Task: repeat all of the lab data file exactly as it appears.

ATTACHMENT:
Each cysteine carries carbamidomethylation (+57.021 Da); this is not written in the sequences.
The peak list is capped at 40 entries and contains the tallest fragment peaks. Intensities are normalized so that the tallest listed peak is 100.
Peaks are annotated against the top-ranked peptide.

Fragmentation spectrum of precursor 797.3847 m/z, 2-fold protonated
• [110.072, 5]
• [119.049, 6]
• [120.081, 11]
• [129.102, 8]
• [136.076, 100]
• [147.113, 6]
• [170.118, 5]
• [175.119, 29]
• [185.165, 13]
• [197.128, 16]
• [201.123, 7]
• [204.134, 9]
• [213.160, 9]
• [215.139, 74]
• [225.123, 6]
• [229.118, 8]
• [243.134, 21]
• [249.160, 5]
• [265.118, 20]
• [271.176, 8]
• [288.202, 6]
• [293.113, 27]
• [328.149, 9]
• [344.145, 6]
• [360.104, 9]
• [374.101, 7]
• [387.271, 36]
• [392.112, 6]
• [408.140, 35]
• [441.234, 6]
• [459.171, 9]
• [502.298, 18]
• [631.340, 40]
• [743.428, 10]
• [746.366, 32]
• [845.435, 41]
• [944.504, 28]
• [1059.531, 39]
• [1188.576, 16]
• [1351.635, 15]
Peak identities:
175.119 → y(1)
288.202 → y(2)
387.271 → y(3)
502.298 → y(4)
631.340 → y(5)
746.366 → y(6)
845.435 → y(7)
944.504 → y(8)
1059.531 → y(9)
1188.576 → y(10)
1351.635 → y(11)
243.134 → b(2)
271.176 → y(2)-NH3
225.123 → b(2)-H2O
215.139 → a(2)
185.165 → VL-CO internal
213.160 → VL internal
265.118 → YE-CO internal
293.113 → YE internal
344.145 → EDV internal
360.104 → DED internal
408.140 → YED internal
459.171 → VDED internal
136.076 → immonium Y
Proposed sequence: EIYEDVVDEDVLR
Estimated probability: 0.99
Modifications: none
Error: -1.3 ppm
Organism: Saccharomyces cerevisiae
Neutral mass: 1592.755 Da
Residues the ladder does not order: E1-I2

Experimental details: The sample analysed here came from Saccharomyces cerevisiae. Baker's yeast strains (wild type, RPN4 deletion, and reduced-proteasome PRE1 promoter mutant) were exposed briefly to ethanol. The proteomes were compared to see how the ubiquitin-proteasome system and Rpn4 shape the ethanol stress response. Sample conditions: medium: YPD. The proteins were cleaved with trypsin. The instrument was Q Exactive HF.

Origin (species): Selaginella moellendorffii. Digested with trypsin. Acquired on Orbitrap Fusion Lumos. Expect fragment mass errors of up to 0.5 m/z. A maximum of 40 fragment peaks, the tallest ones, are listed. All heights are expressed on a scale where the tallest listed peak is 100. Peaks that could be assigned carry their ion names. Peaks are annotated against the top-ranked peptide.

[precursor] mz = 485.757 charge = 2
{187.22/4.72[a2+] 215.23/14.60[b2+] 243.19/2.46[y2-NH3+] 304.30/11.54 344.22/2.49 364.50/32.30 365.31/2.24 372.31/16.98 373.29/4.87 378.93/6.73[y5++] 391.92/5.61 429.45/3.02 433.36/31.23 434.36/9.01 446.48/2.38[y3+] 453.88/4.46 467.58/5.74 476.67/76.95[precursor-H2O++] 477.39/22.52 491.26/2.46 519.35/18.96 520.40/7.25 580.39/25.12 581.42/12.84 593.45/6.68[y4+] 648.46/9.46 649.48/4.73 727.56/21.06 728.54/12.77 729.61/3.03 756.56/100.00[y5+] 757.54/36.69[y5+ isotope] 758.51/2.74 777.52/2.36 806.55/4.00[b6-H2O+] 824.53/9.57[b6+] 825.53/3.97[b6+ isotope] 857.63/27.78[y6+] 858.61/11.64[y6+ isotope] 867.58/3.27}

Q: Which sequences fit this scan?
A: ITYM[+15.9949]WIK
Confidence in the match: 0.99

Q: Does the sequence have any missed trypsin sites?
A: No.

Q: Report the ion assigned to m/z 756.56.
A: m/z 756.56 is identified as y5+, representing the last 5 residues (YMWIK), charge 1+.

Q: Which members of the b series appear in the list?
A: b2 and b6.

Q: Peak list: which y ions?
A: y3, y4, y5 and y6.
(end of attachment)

Each cysteine carries carbamidomethylation (+57.021 Da); this is not written in the sequences.
The peak list is capped at 40 entries and contains the tallest fragment peaks. Intensities are normalized so that the tallest listed peak is 100.
Peaks are annotated against the top-ranked peptide.

Fragmentation spectrum of precursor 797.3847 m/z, 2-fold protonated
• [110.072, 5]
• [119.049, 6]
• [120.081, 11]
• [129.102, 8]
• [136.076, 100]
• [147.113, 6]
• [170.118, 5]
• [175.119, 29]
• [185.165, 13]
• [197.128, 16]
• [201.123, 7]
• [204.134, 9]
• [213.160, 9]
• [215.139, 74]
• [225.123, 6]
• [229.118, 8]
• [243.134, 21]
• [249.160, 5]
• [265.118, 20]
• [271.176, 8]
• [288.202, 6]
• [293.113, 27]
• [328.149, 9]
• [344.145, 6]
• [360.104, 9]
• [374.101, 7]
• [387.271, 36]
• [392.112, 6]
• [408.140, 35]
• [441.234, 6]
• [459.171, 9]
• [502.298, 18]
• [631.340, 40]
• [743.428, 10]
• [746.366, 32]
• [845.435, 41]
• [944.504, 28]
• [1059.531, 39]
• [1188.576, 16]
• [1351.635, 15]
Peak identities:
175.119 → y(1)
288.202 → y(2)
387.271 → y(3)
502.298 → y(4)
631.340 → y(5)
746.366 → y(6)
845.435 → y(7)
944.504 → y(8)
1059.531 → y(9)
1188.576 → y(10)
1351.635 → y(11)
243.134 → b(2)
271.176 → y(2)-NH3
225.123 → b(2)-H2O
215.139 → a(2)
185.165 → VL-CO internal
213.160 → VL internal
265.118 → YE-CO internal
293.113 → YE internal
344.145 → EDV internal
360.104 → DED internal
408.140 → YED internal
459.171 → VDED internal
136.076 → immonium Y
Proposed sequence: EIYEDVVDEDVLR
Estimated probability: 0.99
Modifications: none
Error: -1.3 ppm
Organism: Saccharomyces cerevisiae
Neutral mass: 1592.755 Da
Residues the ladder does not order: E1-I2

Experimental details: The sample analysed here came from Saccharomyces cerevisiae. Baker's yeast strains (wild type, RPN4 deletion, and reduced-proteasome PRE1 promoter mutant) were exposed briefly to ethanol. The proteomes were compared to see how the ubiquitin-proteasome system and Rpn4 shape the ethanol stress response. Sample conditions: medium: YPD. The proteins were cleaved with trypsin. The instrument was Q Exactive HF.

Origin (species): Selaginella moellendorffii. Digested with trypsin. Acquired on Orbitrap Fusion Lumos. Expect fragment mass errors of up to 0.5 m/z. A maximum of 40 fragment peaks, the tallest ones, are listed. All heights are expressed on a scale where the tallest listed peak is 100. Peaks that could be assigned carry their ion names. Peaks are annotated against the top-ranked peptide.

[precursor] mz = 485.757 charge = 2
{187.22/4.72[a2+] 215.23/14.60[b2+] 243.19/2.46[y2-NH3+] 304.30/11.54 344.22/2.49 364.50/32.30 365.31/2.24 372.31/16.98 373.29/4.87 378.93/6.73[y5++] 391.92/5.61 429.45/3.02 433.36/31.23 434.36/9.01 446.48/2.38[y3+] 453.88/4.46 467.58/5.74 476.67/76.95[precursor-H2O++] 477.39/22.52 491.26/2.46 519.35/18.96 520.40/7.25 580.39/25.12 581.42/12.84 593.45/6.68[y4+] 648.46/9.46 649.48/4.73 727.56/21.06 728.54/12.77 729.61/3.03 756.56/100.00[y5+] 757.54/36.69[y5+ isotope] 758.51/2.74 777.52/2.36 806.55/4.00[b6-H2O+] 824.53/9.57[b6+] 825.53/3.97[b6+ isotope] 857.63/27.78[y6+] 858.61/11.64[y6+ isotope] 867.58/3.27}

Q: Which sequences fit this scan?
A: ITYM[+15.9949]WIK
Confidence in the match: 0.99

Q: Does the sequence have any missed trypsin sites?
A: No.

Q: Report the ion assigned to m/z 756.56.
A: m/z 756.56 is identified as y5+, representing the last 5 residues (YMWIK), charge 1+.

Q: Which members of the b series appear in the list?
A: b2 and b6.

Q: Peak list: which y ions?
A: y3, y4, y5 and y6.